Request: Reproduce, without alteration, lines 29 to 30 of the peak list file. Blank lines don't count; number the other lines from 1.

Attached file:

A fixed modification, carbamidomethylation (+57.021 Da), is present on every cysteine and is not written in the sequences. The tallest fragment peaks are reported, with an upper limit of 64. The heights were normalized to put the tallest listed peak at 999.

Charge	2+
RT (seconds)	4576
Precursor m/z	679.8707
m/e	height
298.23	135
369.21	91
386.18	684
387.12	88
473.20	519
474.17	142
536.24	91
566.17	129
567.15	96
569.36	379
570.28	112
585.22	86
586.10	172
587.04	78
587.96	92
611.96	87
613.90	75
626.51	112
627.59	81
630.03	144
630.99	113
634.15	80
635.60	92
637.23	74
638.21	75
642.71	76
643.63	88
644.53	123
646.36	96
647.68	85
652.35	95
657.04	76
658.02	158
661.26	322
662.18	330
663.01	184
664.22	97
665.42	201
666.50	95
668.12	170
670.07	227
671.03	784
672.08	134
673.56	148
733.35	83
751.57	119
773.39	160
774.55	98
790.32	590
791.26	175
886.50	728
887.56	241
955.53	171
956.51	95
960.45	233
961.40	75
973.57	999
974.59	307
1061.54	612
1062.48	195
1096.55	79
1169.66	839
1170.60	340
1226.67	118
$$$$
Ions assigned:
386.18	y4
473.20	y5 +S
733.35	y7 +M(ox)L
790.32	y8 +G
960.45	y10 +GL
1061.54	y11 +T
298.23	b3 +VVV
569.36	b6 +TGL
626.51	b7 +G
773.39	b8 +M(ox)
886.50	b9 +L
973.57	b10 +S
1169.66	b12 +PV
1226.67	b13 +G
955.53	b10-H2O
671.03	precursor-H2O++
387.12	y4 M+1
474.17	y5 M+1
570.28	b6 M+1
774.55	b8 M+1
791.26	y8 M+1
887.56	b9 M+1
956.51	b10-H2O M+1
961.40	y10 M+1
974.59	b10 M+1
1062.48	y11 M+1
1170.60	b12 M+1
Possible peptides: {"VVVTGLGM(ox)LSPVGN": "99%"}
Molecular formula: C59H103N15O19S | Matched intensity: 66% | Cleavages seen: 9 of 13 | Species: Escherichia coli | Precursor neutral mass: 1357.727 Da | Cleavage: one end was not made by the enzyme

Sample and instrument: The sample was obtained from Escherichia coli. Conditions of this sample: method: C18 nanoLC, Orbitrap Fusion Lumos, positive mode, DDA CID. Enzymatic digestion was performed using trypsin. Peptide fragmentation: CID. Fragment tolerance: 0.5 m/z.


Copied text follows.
637.23	74
638.21	75